Thursday , November 23 2017

US stocks join declines in global equities; euro advances

epa06315868 The Euro symbol is illuminated in front of the Eurotower (R), former seat of the european central bank, late 07 November 2017 in Frankfurt, Germany.  EPA-EFE/MAURITZ ANTIN

Bloomberg

US stocks joined declines in global equities, with materials producers under pressure amid a selloff in commodities. The dollar weakened versus the euro after strong growth in Germany bolstered the common currency.
S&P 500 Index fell for the third time in four days. Data showing Chinese growth is slowing sparked commodity declines that hit equities in Asia.
The euro’s rally weighed on European exporters, sending the region’s equity benchmark towards its longest slide in a year.
The yield on China’s 10-year bonds breached 4 percent for the first time in three years. Treasuries trimmed gains after US producer prices in October beat estimates.
“Don’t count inflation out yet is the message for the Fed in today’s report because producers see inflation is stirring,” Chris Rupkey, chief financial economist at Bank of Tokyo-Mitsubishi UFJ Ltd. in New York, wrote. “Today’s inflation data will keep the Fed on course to raise rates a final time this year at the
December meeting.”
Markets have been under pressure in the after a global rally took US stocks to records and Japan’s to the highest in a quarter century. Investors on Tuesday focussed on a European Central Bank conference featuring Mario Draghi, Janet Yellen, Mark Carney and Haruhiko Kuroda, who commented about how their institutions communicate and guide markets. But there were few surprises, and attention will likely now shift to anticipating the US inflation and retail sales numbers that could influence Federal
Reserve interest-rate hike odds.
Elsewhere, Venezuela was declared in default by S&P Global Ratings after missing two interest payments on its debt. Indian sovereign bonds fell for a third day, with the benchmark 10-year yield reaching the highest since September 2016, on accelerating consumer inflation data. Bitcoin edged higher after falling for three days.
BOE officials address the bank’s future on Thursday, while Draghi speaks a second time on Friday. A string of Fed appearances may further illuminate the FOMC’s commitment to a December hike.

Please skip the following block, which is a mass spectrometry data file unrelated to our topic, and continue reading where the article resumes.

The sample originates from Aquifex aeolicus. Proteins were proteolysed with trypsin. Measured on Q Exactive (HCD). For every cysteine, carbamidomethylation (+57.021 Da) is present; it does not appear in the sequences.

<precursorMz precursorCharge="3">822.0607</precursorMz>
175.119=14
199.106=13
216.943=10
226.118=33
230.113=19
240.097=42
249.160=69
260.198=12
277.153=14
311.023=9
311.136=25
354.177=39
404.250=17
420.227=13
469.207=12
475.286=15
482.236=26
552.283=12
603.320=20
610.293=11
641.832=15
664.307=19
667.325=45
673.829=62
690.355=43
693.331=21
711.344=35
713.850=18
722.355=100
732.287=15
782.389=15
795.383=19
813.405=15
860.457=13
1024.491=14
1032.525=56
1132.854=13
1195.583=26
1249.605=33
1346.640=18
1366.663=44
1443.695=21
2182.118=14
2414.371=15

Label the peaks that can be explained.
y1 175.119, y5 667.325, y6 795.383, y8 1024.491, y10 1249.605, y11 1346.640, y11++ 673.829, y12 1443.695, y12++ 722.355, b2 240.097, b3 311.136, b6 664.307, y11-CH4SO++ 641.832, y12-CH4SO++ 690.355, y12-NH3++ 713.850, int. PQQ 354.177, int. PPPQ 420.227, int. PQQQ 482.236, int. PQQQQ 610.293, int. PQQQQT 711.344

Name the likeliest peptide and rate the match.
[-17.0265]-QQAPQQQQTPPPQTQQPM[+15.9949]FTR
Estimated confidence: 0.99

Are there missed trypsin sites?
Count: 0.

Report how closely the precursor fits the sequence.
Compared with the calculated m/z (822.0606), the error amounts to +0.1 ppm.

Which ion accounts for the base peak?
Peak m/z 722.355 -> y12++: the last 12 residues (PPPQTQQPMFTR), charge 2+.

The S&P 500 Index dropped 0.3 percent as of 9:46 am New York time. The Stoxx Europe 600 Index sank 0.6 percent, hitting the lowest in seven weeks with its sixth consecutive decline. The MSCI All-Country World Index fell 0.2 percent. The MSCI Emerging Market Index fell less than 0.05 percent, the largest advance in a week.
The Bloomberg Dollar Spot Index decreased 0.3 percent, touching lowest in almost three weeks on the largest dip in almost 10 weeks. The euro climbed 0.7 percent to $1.1752, reaching the strongest in almost three weeks on its fifth consecutive advance and the biggest increase in almost 10 weeks. The yield on 10-year Treasuries fell two basis points to 2.3877 percent, the first retreat in a week.
The Nikkei 225 Stock Average closed little changed, while the Topix index lost 0.3 percent in a fourth day of losses. Hong Kong’s Hang Seng Index edged lower, while the Shanghai Composite slid 0.5 percent. Australia’s S&P/ASX 200 index dropped 0.9 percent and the Kospi index in Seoul slid 0.2 percent. The MSCI Asia Pacific Index fell 0.2 percent in a third day of losses. The Japanese yen rose 0.1 percent to 113.47 per dollar.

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epa02858721 Emirati investor follows the financial market by watching the screen board at the Dubai Financial Market in Gulf Emirate of Dubai, United Arab Emirates on 07 August 2011. According to media reports, stocks tumbled across the Middle East on 07 August, a day after the news of the historic US credit downgrading, Gulf countries stock markets have dropped on 07 August. The Dubai Financial Market Index opened trading down 4.5 percent before clawing back some ground to end the day 3.69 percent weaker at 1,484.31 points. Shares in property giant Emaar Properties shed 5.26 percent. Rating agency Standards & Poors announced on 05 August it was downgrading the United States' credit rating from Triple A to AA+. The announcement panicked international markets, while US authorities expressed criticism and said it was not justified.  EPA/ALI HAIDER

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